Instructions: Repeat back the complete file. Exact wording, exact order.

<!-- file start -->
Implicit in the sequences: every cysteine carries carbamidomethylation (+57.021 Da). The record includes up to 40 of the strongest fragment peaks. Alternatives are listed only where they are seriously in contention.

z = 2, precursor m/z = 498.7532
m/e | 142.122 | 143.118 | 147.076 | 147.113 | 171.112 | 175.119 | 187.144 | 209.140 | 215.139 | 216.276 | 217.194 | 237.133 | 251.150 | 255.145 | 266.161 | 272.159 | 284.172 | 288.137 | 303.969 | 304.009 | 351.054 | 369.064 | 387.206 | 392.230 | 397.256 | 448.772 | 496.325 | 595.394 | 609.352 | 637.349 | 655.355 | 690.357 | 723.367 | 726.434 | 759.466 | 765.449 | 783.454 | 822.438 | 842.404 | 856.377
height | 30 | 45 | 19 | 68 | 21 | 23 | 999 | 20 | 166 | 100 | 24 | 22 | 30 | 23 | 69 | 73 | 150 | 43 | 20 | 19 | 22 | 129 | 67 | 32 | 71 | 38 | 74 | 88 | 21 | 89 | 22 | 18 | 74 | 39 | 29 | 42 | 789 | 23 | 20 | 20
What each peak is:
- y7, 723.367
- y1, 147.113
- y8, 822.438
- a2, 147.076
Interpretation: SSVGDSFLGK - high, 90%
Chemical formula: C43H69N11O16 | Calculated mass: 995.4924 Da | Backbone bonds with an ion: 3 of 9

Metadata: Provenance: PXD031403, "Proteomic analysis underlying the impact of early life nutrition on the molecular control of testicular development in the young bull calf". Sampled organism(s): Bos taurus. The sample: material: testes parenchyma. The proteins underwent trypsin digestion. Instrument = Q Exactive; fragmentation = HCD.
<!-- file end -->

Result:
Implicit in the sequences: every cysteine carries carbamidomethylation (+57.021 Da). The record includes up to 40 of the strongest fragment peaks. Alternatives are listed only where they are seriously in contention.

z = 2, precursor m/z = 498.7532
m/e | 142.122 | 143.118 | 147.076 | 147.113 | 171.112 | 175.119 | 187.144 | 209.140 | 215.139 | 216.276 | 217.194 | 237.133 | 251.150 | 255.145 | 266.161 | 272.159 | 284.172 | 288.137 | 303.969 | 304.009 | 351.054 | 369.064 | 387.206 | 392.230 | 397.256 | 448.772 | 496.325 | 595.394 | 609.352 | 637.349 | 655.355 | 690.357 | 723.367 | 726.434 | 759.466 | 765.449 | 783.454 | 822.438 | 842.404 | 856.377
height | 30 | 45 | 19 | 68 | 21 | 23 | 999 | 20 | 166 | 100 | 24 | 22 | 30 | 23 | 69 | 73 | 150 | 43 | 20 | 19 | 22 | 129 | 67 | 32 | 71 | 38 | 74 | 88 | 21 | 89 | 22 | 18 | 74 | 39 | 29 | 42 | 789 | 23 | 20 | 20
What each peak is:
- y7, 723.367
- y1, 147.113
- y8, 822.438
- a2, 147.076
Interpretation: SSVGDSFLGK - high, 90%
Chemical formula: C43H69N11O16 | Calculated mass: 995.4924 Da | Backbone bonds with an ion: 3 of 9

Metadata: Provenance: PXD031403, "Proteomic analysis underlying the impact of early life nutrition on the molecular control of testicular development in the young bull calf". Sampled organism(s): Bos taurus. The sample: material: testes parenchyma. The proteins underwent trypsin digestion. Instrument = Q Exactive; fragmentation = HCD.